Computers & Mobile Craft & Design
Alt.CES: Everything’s amazing and nobody’s happy
louisCK.jpg

altCES1.jpgThe gadget orgy of CES, and the angry kerfuffle over the SparkFun Free Day, made me think of this viral video from an appearance of comedian Louis CK on Conan O’Brien. We take so much of our modern technology and modern services for granted. They seem to almost instantaneously become birthrights to us.

Example: A few months after getting my first iPhone, my son and I went out to lunch. It was the middle of the workday and we were in the middle of putting one of our Make: Books to bed. Thanks to the iPhone, I was able to continue to answer the flurry of email that was gusted into my inbox as we waited for our meal. But this was the first-gen iPhone, with that lovable Edge technology. It was taking “forever” for my mail to load and my responses to woosh their way back out into the aether. I started cursing. My son said: “Yeah, it’s such a drag to have to wait a few seconds to answer your email, on your phone, while you’re out having lunch.” It definitely put a different perspective on things. Without this net phone, I wouldn’t have been able to go out to lunch, wouldn’t have been able to read and answer any mail, at any speed — and I hadn’t been capable of doing such a thing just a couple of months before. But already, I treated high-speed Net services on my mobile like a right that was being cruelly denied to me.

Louis uses this very example in the video (“Give it a second. It’s going into SPACE!”). And the part about how we all take air travel utterly for granted is poignant.

Everything’s Amazing and Nobody’s Happy [Non-embeddable video]

14 thoughts on “Alt.CES: Everything’s amazing and nobody’s happy

  1. While I don’t disagree with his points and I greatly enjoyed the clip, cell phones don’t connect to satellites, they connect to towers around town. This is a very common misconception, and I don’t know why so many people believe it.

    1. Everybody has misconceptions about SOMETHING. I know you said you don’t disagree, but I feel it needs to be said:

      While his facts may be wrong, his point is correct. It’s incredible technology that we take for granted.

      Whether it’s flying to space from a source back to earth to a target, or from his hand, to a tower and through a complex network designed to route your call to some other arbitrarily located cell phone, it’s amazing.

      In addition, the truth would make for a less effective joke for the average person.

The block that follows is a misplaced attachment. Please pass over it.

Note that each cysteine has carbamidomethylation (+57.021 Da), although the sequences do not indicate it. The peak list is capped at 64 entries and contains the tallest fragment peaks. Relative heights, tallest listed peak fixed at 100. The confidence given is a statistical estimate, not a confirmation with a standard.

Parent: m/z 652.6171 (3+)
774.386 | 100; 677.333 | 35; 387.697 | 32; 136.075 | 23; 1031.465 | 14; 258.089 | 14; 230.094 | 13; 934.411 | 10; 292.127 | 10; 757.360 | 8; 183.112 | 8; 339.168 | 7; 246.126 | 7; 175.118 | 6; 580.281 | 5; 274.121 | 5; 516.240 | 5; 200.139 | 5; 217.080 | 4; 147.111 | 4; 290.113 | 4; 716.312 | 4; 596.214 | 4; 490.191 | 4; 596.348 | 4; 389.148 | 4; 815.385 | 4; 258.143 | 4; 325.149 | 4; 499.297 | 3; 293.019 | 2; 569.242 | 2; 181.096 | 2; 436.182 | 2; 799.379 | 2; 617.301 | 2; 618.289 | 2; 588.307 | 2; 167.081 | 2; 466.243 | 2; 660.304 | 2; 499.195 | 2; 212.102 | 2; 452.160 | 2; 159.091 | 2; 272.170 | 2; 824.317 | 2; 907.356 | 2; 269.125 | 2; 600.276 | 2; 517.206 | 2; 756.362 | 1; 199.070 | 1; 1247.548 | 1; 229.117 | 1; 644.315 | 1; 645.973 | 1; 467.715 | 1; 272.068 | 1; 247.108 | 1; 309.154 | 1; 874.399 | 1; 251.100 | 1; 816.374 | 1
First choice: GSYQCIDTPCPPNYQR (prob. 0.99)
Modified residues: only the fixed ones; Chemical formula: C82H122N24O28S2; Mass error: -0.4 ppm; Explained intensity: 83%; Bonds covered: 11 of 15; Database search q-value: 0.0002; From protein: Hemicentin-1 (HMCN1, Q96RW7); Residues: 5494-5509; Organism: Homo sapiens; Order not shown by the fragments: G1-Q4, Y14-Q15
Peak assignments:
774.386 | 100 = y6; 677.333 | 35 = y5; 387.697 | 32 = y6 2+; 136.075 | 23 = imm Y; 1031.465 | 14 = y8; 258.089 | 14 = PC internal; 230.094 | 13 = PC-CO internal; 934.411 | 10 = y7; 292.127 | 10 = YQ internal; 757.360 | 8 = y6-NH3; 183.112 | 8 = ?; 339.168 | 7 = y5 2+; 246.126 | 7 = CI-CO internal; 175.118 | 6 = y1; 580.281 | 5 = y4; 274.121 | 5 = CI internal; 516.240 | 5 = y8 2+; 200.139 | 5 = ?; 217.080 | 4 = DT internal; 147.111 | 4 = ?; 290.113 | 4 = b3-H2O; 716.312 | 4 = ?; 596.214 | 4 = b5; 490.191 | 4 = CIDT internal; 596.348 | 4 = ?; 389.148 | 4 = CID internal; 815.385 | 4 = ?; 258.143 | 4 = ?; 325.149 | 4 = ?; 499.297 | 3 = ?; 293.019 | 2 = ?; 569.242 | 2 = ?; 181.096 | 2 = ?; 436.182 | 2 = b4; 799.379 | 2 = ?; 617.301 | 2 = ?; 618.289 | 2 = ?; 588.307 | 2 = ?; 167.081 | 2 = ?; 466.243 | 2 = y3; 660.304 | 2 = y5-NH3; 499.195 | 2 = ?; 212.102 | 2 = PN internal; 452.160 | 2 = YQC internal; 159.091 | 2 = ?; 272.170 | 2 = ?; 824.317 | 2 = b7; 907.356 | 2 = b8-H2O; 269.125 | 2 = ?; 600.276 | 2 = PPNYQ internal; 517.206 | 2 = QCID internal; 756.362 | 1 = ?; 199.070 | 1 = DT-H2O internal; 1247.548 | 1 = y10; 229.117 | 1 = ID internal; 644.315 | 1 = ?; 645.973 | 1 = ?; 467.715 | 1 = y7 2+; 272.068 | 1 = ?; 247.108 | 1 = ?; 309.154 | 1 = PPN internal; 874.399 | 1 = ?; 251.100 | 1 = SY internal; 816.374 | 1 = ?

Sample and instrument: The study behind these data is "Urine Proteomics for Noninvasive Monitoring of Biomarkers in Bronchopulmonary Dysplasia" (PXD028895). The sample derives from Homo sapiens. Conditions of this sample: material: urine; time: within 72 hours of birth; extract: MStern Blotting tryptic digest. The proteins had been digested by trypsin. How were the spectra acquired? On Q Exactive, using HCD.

2. And maybe you should’ve stopped mailing alltogether and have concentrated on your lunch and your company instead.
    I know that lunch and lunch aren’t the same things, but in many cases it’s sensible to eat without too much distration and polite to concentrate on your company, especially if it’s one’s family.

    I’m not saying that I handle it this way all the time, but one might consider this thought.

    Dirk

  3. Agreed. Next time don’t even take your phone. No one is going to die if they don’t get a reply RIGHT THIS SECOND!!

    Your son deserves some undivided attention.

    1. A friend of mine who is an engineer used to comment how cell phones always see to be the highest interrupt. Made me very aware of how rude it is to ignore someone you are with just to answer your phone for someone who isn’t there (doctors and other ‘on call’ type people aside).

  4. How long would you stay on hold when trying to order a product over the phone? 5-10 minutes? Ok, this isn’t unreasonable. But say, 2 hours? Probably not and you might likely stay away from that retailer in the future. Nothing about entitlement and everything about respect for the customer, who has every right to choose where he or she will shop next time.

  5. These are services that are touted by the service provoder– and, you’re paying a pretty hefty price for them. So I’d be frustrated too if they don’t work as advertised.

Comments are closed.

Tagged

Gareth Branwyn is a freelance writer and the former Editorial Director of Maker Media. He is the author or editor of over a dozen books on technology, DIY, and geek culture. He is currently a contributor to Boing Boing, Wink Books, and Wink Fun. And he has a new best-of writing collection and “lazy man’s memoir,” called Borg Like Me.

View more articles by Gareth Branwyn